Skip to content

Archive for

Why We Need Skype Now More than Ever

Perhaps many of you have been Skype-ing for a while, but I’m a recent convert.  I mentioned in one of my first posts that I’m a big fan of technology and often an early adopter.  Skype’s been around for a while in the UK, but only recently began advertising in the US.  I’d heard about it a couple of years ago, but didn’t get serious about trying it until my daughter went to London for the semester and the reality of long distance phone call bills drove us to this VOIP wonder.

Skype allows you to make free (yes, that’s right, free) telephone calls via the Internet.  You download Skype to your computer and can connect for free with anyone else who’s got Skype installed on his/her computer.  You can also make competitively priced calls to cell phone or landlines from your computer via Skype.  If your computer doesn’t have a built in microphone, you need to add that, but otherwise you’re good to go with no big investment.  The best part of all – add video!  With a cheap webcam attached to your computer,  you get a pretty good real time video of the person you’re talking to.

Why now more than ever?

  1. Whether you’ve got kids living abroad or not, pinching pennies is becoming second nature for all of us whose savings may be shrinking as a result of the current turmoil in the world markets.
  2. In tough times, it’s more important than ever to stay connected to those we care about – and Skype makes that easy to do.
  3. As more and more workers are working remotely from their management, this could be a great tool to forge and sustain a more personal relationship with co-workers than the phone alone permits.

Are any of you using Skype (or similar VOIP) technologies at work to support remote workers?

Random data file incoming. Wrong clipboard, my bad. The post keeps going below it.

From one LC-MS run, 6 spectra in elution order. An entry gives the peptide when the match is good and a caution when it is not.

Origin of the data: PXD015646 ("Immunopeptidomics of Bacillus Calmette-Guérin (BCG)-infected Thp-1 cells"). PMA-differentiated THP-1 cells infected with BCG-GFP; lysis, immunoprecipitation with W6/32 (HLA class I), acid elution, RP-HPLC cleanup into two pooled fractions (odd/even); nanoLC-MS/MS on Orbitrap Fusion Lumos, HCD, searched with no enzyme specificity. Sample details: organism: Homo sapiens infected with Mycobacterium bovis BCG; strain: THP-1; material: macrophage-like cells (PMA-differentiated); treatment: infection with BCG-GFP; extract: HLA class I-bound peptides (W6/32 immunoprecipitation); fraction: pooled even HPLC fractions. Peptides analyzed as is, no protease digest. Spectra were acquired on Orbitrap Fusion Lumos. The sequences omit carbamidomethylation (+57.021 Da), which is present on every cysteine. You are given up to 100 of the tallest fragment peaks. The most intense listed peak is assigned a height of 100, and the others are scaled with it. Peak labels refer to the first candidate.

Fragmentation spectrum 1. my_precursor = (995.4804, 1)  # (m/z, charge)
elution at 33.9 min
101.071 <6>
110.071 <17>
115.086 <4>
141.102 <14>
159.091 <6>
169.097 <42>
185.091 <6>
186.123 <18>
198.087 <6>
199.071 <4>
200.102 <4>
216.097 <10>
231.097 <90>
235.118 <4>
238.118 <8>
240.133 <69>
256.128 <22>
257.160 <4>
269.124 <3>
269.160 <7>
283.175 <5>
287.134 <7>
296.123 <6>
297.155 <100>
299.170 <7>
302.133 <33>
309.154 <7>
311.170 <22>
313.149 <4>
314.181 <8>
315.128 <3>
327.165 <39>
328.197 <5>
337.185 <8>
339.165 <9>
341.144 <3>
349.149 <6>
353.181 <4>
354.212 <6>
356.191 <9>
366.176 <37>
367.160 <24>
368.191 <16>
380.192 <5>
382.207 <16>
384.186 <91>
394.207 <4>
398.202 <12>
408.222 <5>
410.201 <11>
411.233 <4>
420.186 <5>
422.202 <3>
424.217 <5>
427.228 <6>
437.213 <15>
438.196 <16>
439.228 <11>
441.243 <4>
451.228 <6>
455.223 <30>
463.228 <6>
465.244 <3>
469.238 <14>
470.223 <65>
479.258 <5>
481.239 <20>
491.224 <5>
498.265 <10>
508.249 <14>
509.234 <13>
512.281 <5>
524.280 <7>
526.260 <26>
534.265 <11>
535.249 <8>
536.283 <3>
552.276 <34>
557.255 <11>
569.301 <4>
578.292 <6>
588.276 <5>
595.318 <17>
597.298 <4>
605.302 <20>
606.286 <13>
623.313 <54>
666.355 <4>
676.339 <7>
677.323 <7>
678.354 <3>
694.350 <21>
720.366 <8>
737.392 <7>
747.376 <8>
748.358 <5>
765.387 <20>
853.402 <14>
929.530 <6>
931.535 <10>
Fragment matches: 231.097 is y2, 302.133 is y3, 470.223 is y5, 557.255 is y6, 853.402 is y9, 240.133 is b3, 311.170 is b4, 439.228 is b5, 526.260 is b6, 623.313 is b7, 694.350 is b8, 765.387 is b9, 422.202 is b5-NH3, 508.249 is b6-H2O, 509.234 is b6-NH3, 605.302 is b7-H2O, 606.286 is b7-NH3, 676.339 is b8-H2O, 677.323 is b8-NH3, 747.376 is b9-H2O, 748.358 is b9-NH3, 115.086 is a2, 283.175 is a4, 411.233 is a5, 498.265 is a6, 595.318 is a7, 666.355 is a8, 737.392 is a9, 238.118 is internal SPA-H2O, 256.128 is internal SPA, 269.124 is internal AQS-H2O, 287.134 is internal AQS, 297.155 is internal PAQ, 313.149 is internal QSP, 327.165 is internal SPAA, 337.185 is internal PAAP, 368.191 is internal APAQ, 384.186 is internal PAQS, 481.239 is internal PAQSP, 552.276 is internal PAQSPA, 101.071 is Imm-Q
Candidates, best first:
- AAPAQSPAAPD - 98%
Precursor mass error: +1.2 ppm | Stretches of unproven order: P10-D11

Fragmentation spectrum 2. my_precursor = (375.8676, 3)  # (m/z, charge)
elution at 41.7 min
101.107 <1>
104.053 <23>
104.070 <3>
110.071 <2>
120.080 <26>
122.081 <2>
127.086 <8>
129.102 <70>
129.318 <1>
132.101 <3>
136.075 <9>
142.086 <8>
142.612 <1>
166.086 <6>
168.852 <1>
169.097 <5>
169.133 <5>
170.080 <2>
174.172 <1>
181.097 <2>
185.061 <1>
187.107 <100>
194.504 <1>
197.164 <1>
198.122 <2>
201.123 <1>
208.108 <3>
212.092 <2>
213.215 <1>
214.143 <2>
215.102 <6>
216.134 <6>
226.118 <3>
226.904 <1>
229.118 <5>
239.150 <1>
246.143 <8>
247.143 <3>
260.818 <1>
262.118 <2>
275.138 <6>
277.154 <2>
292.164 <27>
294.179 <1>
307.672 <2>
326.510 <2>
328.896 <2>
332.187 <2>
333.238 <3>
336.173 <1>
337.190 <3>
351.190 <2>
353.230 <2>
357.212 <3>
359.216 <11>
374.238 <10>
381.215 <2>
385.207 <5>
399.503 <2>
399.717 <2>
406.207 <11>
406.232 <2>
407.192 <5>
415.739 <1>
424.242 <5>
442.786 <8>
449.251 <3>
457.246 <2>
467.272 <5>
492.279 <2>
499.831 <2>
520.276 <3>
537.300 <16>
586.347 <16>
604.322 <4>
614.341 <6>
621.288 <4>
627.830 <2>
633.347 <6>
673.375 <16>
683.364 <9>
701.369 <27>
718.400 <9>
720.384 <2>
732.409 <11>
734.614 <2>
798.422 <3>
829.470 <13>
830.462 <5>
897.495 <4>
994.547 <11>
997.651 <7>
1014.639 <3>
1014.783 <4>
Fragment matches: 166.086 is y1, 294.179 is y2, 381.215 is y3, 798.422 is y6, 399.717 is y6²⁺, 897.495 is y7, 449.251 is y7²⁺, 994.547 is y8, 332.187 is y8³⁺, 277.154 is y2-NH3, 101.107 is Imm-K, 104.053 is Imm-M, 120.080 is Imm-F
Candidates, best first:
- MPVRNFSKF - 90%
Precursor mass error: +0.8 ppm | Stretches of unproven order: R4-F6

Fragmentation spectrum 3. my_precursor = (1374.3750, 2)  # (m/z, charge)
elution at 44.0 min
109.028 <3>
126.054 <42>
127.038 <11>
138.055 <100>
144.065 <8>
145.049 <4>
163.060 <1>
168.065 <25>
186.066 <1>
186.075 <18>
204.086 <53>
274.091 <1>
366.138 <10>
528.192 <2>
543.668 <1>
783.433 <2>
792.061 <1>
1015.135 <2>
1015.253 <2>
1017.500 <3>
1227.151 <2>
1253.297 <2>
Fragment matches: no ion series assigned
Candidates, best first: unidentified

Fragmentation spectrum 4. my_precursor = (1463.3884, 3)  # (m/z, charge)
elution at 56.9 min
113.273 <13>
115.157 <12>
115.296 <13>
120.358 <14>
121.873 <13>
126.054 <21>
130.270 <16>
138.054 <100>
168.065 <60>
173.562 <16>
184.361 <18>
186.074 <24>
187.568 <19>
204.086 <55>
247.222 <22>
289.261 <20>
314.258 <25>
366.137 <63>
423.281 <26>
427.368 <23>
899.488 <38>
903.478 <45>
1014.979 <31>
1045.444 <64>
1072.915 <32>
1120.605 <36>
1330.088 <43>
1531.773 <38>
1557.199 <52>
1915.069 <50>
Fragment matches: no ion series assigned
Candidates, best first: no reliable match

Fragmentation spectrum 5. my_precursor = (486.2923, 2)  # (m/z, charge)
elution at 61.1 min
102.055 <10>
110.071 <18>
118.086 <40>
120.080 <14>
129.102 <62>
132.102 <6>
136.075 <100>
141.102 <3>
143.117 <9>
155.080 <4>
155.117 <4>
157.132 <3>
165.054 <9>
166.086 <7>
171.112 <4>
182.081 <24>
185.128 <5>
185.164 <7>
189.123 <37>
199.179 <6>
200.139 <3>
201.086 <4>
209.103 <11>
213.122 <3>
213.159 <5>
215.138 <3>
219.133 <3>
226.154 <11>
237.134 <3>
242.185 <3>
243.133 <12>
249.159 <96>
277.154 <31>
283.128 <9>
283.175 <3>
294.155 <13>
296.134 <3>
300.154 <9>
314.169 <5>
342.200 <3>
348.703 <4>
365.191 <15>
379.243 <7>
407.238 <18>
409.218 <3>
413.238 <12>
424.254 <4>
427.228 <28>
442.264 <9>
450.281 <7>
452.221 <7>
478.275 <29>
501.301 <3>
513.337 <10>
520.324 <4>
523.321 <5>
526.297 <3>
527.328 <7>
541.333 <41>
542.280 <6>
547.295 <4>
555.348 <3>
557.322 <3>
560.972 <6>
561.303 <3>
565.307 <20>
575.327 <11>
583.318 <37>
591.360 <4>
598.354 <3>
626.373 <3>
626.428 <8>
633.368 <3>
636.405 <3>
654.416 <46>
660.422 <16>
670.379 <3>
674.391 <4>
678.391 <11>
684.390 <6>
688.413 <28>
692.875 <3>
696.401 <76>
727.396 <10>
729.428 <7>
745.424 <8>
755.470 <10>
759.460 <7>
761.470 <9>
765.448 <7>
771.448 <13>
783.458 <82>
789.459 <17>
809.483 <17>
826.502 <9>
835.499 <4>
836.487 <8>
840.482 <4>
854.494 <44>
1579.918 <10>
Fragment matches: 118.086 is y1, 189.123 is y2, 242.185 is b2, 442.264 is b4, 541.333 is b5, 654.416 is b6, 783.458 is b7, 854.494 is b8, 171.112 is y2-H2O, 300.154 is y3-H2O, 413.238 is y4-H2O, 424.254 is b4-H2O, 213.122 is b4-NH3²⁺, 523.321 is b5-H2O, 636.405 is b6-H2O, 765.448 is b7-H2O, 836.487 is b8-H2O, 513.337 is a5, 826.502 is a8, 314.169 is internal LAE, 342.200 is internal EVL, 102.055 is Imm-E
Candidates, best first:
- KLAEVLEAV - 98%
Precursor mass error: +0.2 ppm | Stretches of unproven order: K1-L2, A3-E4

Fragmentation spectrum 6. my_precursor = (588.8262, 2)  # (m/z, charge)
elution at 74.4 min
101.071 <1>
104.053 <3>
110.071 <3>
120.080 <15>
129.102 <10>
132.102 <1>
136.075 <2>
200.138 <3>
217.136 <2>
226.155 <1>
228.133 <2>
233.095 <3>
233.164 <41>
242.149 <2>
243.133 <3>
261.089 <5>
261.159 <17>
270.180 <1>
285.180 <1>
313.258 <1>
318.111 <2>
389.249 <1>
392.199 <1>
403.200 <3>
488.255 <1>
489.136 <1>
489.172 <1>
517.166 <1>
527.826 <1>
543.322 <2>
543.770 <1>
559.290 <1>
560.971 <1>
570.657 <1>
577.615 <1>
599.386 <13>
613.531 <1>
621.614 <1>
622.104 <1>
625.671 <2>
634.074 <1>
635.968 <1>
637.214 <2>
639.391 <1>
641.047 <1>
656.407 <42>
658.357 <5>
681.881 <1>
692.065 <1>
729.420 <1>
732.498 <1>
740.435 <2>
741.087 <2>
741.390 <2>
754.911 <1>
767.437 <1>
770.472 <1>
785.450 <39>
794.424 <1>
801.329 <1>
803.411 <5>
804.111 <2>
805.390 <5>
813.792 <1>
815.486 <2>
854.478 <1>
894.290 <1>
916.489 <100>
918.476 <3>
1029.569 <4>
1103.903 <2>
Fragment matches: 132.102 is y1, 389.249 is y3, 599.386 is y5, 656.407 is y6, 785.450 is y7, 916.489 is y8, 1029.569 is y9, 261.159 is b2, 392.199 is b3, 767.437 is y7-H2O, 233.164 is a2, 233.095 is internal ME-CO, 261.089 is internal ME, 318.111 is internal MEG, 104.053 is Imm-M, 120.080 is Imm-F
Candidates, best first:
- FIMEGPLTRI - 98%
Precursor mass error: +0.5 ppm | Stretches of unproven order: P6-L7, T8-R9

Treating Hourly Workers like Professional Employees

Today’s post is courtesy of our board member,  Steven T. Hunt, Ph.D, SPHR.

A recent study found that many American workers between 18 and 29 plan to remain in hourly jobs for the majority of their careers (Gurchiek, 2008). This includes careers in what are sometimes viewed as “entry-level” hourly jobs found in the retail, service, and hospitality industries. Even more surprising, at least to me, 25% of the employees surveyed who possessed college degrees intend to pursue careers in hourly jobs. This goes against the widely held assumption that college educated hourly employees are just biding their time until they can find a “real job” in the salaried workforce. As the study points out, there appears to be a shift among younger workers in what they consider viable and rewarding long-term career options.

There are many reasons why hourly work might be seen as a good long-term career option. First, many hourly jobs now provide healthcare benefits so this is not as major an issue as it once was. Some hourly jobs have quite impressive benefits including childcare, educational reimbursements, and paid vacation. Second, many hourly jobs are fairly stable in terms of their position in the economy. Salaried jobs can often be “offshored” to other countries, but many hourly jobs, particularly those in the hospitality, retail and healthcare industry require providing personal service to customers which makes them generally immune to being taken offshore. For example, if you have skills as a waiter then you will always have local job opportunities as long as people go to restaurants where you live. Third, hourly jobs by definition do not require working outside of scheduled work hours. This is a very attractive for people who wish to maintain an active and full life outside of work. Perhaps the single most widespread drawback to hourly jobs is they tend to pay less than salaried work. But people may accept lower paying hourly employment if it allows them to “work to live” rather than requiring them to “live to work”.